Big Data

Can Predictive Analytics Help Prevent Injuries?

Experts see tremendous potential in using predictive analytics for to predict the probability of injury and disease.
By: | October 31, 2014

Can predictive analytics help reduce workplace risk? It’s a question researchers are hoping to answer as they seek input from health and safety practitioners.

“Clearly, there is tremendous potential for improved prevention if accurate predictions of injury and disease probability are possible. It seems likely that if injuries can be predicted accurately, they can be prevented,” wrote Dr. Gregory R. Wagner, senior advisor to the director of the National Institute for Occupational Safety and Health. “But there are many barriers to employing predictive analytics to improve occupational safety and health.”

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In a recent science blog posted on the NIOSH website, Wagner explained the many possible applications of predictive analytics to safety and health, challenges to fully utilizing its potential, and the type of help the agency is seeking from experts who are or would consider using predictive analytics in their practices.

PA, as he explained, is “the application of recently developed analytic techniques to build, test, refine, and apply algorithms in an effort to, as Eric Siegel famously wrote, ‘predict who will click, buy, lie, or die.’”

In the retail environment, PA is used by Amazon to inform customers of a particular product that may interest them; Netflix to recommend a particular movie to a customer; and credit card companies to target customers with specific incentives to buy the card. Some police departments use PA to improve crime prevention by assigning patrols to specific locations.

“NIOSH has been exploring the potential application of predictive analytics and related approaches to reducing risk of death, injury, and disease from work,” Wagner wrote. “The data potentially relevant to predicting injury or disaster are plentiful: prior safety experience; a worker’s age and time in a specific job; time during a shift and hours worked during the prior day, week, or month; geographic location; how recently a workplace inspection occurred and what the results were; season; enterprise profitability; the presence of an injury prevention program; union representation of the workforce; and on and on.”

But using PA or big data to predict and prevent workplace injuries also faces potential industry pushback. “Some large workplaces have large quantities of relevant data available but do not know what to do with it,” Wagner explained. “Others may have the potential to analyze and react to their data, but they may lack the motivation to apply analytics beyond sales and marketing.”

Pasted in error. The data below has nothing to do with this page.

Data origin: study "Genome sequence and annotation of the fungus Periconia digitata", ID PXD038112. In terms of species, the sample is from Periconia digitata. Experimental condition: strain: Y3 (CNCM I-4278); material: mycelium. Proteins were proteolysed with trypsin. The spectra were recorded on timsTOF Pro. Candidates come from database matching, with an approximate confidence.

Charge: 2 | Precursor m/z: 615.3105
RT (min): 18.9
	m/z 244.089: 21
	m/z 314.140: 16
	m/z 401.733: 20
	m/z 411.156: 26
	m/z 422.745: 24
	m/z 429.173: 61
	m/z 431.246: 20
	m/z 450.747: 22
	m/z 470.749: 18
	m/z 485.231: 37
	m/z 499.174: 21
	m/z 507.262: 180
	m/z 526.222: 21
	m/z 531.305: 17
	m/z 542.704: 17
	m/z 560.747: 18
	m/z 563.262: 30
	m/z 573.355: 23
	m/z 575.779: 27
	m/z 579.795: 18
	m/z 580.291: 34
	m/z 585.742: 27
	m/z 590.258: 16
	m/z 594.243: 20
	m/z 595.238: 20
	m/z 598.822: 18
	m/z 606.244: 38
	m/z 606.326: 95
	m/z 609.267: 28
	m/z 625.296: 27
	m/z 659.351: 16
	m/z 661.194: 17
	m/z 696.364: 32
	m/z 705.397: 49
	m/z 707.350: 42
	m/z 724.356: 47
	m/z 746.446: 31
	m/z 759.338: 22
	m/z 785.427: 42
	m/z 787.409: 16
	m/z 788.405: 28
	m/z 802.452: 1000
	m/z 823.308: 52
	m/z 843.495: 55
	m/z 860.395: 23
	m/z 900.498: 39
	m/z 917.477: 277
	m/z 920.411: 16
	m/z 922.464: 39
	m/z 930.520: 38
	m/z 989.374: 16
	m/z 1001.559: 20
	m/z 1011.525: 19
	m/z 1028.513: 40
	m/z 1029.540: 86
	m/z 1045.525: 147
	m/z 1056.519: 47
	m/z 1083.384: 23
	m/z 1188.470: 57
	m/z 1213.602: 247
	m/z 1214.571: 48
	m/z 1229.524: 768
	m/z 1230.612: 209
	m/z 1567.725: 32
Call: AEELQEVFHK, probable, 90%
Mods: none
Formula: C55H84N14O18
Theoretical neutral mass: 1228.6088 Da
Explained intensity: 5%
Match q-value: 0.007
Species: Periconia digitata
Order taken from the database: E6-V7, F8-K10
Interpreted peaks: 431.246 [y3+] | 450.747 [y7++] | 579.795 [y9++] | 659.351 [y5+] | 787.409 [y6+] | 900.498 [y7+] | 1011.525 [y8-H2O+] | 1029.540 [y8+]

“Some large workplaces have large quantities of relevant data available but do not know what to do with it.” — Dr. Gregory R. Wagner, senior advisor to the director of the National Institute for Occupational Safety and Health

Smaller companies, he noted, may lack sufficient data or the resources to use it. There are also privacy concerns about the potential use of available data. “And some employers may believe that they are doing just fine without the benefits of prediction — that the potential benefit isn’t worth the effort.”

Predicting health and safety risks depends on having a sufficient amount of quality data, trained analysts to use it, and the ability to post questions and identify situations that may benefit, Wagner said. Major disasters such as oil rig failures or plane crashes could be difficult to predict because they are rare. “But it is likely that other workplace problems from long-haul truck crashes to chemical line leaks could be anticipated and prevented by employing existing sensor technologies and predictive analytics.”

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While some companies are beginning to use predictive analytics in various ways, NIOSH is seeking answers from industry participants to the following questions:

  • What circumstances could benefit from the application of predictive analytics?
  • Do you know of situations where predictive analytics is being used to improve workplace health and safety?
  • What are the barriers to adoption of advanced analytics for occupational health and safety?
  • What can be done to overcome these barriers?
Nancy Grover is the president of NMG Consulting and the Editor of Workers' Compensation Report, a publication of our parent company, LRP Publications. She can be reached at [email protected]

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The R&I Editorial Team can be reached at [email protected]